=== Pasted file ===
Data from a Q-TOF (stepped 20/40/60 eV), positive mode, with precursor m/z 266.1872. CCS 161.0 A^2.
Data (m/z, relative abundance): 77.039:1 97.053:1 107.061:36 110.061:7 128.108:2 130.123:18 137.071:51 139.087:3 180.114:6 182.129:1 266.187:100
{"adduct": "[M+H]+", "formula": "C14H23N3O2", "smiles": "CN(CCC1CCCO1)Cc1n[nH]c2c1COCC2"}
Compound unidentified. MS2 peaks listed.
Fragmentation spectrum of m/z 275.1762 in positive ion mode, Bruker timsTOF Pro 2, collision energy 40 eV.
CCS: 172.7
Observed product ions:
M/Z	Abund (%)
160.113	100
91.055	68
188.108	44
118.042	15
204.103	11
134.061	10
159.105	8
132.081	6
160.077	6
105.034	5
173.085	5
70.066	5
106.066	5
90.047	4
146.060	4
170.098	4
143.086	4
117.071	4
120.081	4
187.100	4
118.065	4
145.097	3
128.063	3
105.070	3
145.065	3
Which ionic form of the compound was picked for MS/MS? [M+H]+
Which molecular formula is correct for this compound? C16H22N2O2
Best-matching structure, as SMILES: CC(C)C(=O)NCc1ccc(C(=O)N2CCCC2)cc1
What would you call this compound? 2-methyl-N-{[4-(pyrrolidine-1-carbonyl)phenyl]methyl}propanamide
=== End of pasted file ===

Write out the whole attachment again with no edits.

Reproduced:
Data from a Q-TOF (stepped 20/40/60 eV), positive mode, with precursor m/z 266.1872. CCS 161.0 A^2.
Data (m/z, relative abundance): 77.039:1 97.053:1 107.061:36 110.061:7 128.108:2 130.123:18 137.071:51 139.087:3 180.114:6 182.129:1 266.187:100
{"adduct": "[M+H]+", "formula": "C14H23N3O2", "smiles": "CN(CCC1CCCO1)Cc1n[nH]c2c1COCC2"}
Compound unidentified. MS2 peaks listed.
Fragmentation spectrum of m/z 275.1762 in positive ion mode, Bruker timsTOF Pro 2, collision energy 40 eV.
CCS: 172.7
Observed product ions:
M/Z	Abund (%)
160.113	100
91.055	68
188.108	44
118.042	15
204.103	11
134.061	10
159.105	8
132.081	6
160.077	6
105.034	5
173.085	5
70.066	5
106.066	5
90.047	4
146.060	4
170.098	4
143.086	4
117.071	4
120.081	4
187.100	4
118.065	4
145.097	3
128.063	3
105.070	3
145.065	3
Which ionic form of the compound was picked for MS/MS? [M+H]+
Which molecular formula is correct for this compound? C16H22N2O2
Best-matching structure, as SMILES: CC(C)C(=O)NCc1ccc(C(=O)N2CCCC2)cc1
What would you call this compound? 2-methyl-N-{[4-(pyrrolidine-1-carbonyl)phenyl]methyl}propanamide